Museum of 20th Century
The Kulturforum is getting a new building: a museum of twentieth-century art. Along with the "Mies building", it will enable the Nationalgalerie to show its major collection of twentieth-century art in a coherent form at last.
Plans for a New Building to Show Twentieth-century Art at the Kulturforum
In November 2014, the Bundestag, Germany’s parliament, resolved to assign 200 million euros to the Stiftung Preußischer Kulturbesitz (Prussian Cultural Heritage Foundation) for a new building to show twentieth-century art at the Kulturforum. The new building is needed because for decades it has only been possible to exhibit small selections from the Nationalgalerie's comprehensive collection of twentieth-century art.
The new building will allow several internationally significant art collections to be displayed together permanently for the first time: the Nationalgalerie's collection of twentieth-century art, the Marx and Pietzsch collections, parts of the Marzona collection, which is embedded inthe Staatliche Museen, and works from the Kupferstichkabinett (Museum of Prints and Drawings). They will be shown both on the lower level of the Neue Nationalgalerie and, above all, in the exhibition spaces of the new building.
More information on "Nationalgalerie 20 - a new museum at the Kulturforum in Berlin".
The Nationalgalerie's Collection of Twentieth-century Art
At the beginning of the twentieth century, Berlin was a city of the avant-garde. The director of the Nationalgalerie, Hugo von Tschudi, had opened the doors of his establishment to modern art as early as the late nineteenth century, when he acquired pictures by French Impressionist painters. His successor, Ludwig Justi, enlarged the collection of classical modernism. In 1919, he set up the "Gallery of the Living" in the Kronprinzenpalais on Unter den Linden. Under this heading, the Nationalgalerie showed key works by Max Beckmann, Rudolf Belling, Lyonel Feininger, Ernst Ludwig Kirchner, Paul Klee, and many other influential modern artists. It continued to do so until this department was closed by the Nazis in 1933. In the Third Reich, large parts of this collection were labeled "degenerate art" and were confiscated or destroyed.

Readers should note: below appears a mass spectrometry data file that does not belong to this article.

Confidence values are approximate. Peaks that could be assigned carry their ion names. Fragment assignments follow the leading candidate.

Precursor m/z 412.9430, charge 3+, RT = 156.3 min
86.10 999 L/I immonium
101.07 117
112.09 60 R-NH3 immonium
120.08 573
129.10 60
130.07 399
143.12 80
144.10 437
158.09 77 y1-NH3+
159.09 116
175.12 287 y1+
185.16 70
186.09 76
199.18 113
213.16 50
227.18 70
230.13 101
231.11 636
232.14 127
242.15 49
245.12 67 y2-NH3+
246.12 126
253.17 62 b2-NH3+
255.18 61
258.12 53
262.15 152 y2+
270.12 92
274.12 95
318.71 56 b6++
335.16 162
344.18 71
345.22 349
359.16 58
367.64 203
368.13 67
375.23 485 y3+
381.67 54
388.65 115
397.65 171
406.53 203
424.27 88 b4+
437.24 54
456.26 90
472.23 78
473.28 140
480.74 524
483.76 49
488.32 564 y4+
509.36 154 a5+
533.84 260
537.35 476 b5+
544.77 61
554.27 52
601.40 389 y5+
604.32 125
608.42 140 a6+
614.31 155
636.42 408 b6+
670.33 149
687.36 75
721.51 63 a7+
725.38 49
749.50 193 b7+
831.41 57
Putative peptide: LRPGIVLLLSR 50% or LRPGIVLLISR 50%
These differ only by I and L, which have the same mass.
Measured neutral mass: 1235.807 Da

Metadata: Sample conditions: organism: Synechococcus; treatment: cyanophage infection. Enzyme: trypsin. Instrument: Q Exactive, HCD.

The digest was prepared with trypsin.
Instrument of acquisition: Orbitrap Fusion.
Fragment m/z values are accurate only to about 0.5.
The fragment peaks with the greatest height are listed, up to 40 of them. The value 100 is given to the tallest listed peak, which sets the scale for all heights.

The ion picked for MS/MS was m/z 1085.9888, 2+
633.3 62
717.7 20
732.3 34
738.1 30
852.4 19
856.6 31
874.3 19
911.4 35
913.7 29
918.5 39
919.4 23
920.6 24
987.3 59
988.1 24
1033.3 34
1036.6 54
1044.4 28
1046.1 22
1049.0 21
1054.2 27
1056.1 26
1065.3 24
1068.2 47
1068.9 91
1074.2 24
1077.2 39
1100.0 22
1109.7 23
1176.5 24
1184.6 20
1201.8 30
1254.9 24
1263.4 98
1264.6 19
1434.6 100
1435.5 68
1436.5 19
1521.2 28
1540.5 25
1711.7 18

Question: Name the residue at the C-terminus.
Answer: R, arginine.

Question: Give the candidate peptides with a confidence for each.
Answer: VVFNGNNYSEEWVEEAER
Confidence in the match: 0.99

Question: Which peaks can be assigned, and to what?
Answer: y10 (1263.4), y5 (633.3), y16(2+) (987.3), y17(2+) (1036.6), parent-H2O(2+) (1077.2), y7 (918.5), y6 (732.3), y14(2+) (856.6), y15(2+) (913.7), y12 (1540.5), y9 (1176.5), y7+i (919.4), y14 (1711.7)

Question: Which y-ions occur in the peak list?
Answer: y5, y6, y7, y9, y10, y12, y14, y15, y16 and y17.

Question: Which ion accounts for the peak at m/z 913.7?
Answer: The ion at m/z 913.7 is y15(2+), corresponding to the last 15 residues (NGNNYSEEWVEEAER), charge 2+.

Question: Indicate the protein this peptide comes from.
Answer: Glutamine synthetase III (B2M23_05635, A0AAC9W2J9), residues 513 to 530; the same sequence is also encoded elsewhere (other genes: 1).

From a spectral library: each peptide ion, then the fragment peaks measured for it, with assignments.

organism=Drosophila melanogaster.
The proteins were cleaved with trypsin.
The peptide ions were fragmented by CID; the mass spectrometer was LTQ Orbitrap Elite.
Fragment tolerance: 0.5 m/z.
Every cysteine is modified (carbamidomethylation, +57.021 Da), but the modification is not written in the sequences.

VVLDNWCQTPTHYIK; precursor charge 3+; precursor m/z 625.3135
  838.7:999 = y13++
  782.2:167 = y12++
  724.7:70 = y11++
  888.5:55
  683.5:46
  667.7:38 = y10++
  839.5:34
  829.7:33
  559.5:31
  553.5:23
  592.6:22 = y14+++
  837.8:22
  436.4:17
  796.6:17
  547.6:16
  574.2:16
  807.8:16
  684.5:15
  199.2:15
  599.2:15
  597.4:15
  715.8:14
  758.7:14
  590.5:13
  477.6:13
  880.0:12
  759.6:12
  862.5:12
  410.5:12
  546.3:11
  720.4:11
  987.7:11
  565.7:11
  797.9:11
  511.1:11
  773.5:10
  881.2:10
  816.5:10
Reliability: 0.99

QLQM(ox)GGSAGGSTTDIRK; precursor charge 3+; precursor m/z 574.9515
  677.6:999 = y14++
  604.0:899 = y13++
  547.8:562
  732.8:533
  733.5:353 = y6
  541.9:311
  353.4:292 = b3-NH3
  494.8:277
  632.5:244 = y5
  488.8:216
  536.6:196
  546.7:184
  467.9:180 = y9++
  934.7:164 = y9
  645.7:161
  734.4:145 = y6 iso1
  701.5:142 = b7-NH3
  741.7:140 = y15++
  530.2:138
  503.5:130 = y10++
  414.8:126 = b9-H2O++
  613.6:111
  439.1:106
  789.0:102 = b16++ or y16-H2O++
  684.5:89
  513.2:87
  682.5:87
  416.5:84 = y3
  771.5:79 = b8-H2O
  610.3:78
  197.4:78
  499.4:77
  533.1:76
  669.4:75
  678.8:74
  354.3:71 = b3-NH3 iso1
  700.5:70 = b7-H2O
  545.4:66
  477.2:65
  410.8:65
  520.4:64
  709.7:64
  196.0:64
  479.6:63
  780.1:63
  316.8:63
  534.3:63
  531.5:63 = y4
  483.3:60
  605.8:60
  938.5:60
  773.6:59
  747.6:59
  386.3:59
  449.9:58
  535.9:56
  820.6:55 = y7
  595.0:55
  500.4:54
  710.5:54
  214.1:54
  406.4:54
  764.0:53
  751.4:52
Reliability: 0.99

The collection of the Nationalgalerie suffered extensive losses as a result of Nazi rule and the Second World War. In 1949, the partition of Germany split the collection into two parts, which were developed along different lines in the East and the West. The Nationalgalerie, as part of the Staatliche Museen zu Berlin, made a particular effort to acquire modern art systematically in the post-war period. Other important paintings were purchased for the collection with the help of the “Verein der Freunde der Nationalgalerie”, the association of friends of the gallery. After the reunification of Germany, the collection was augmented with that of the Nationalgalerie in East Berlin, including the art of the GDR. In recent years, the Nationalgalerie has expanded its collection of twentieth-century art on a large scale by making numerous acquisitions, as well as by receiving donations from private collectors.
Only selections from this collection could be shown in the Neue Nationalgalerie, however, owing to the limited exhibition space available there. The planned Museum des 20. Jahrhunderts is intended to give visitors a comprehensive view of art as it developed from around 1900 to the end of the twentieth century. Some of the works of classical modernism will be put on display in the Neue Nationalgalerie after the completion of the refurbishment work, beginning in 2020. Classical modern works will also be exhibited in the new building. The presentation there, however, will focus on the art of the second half of the twentieth century.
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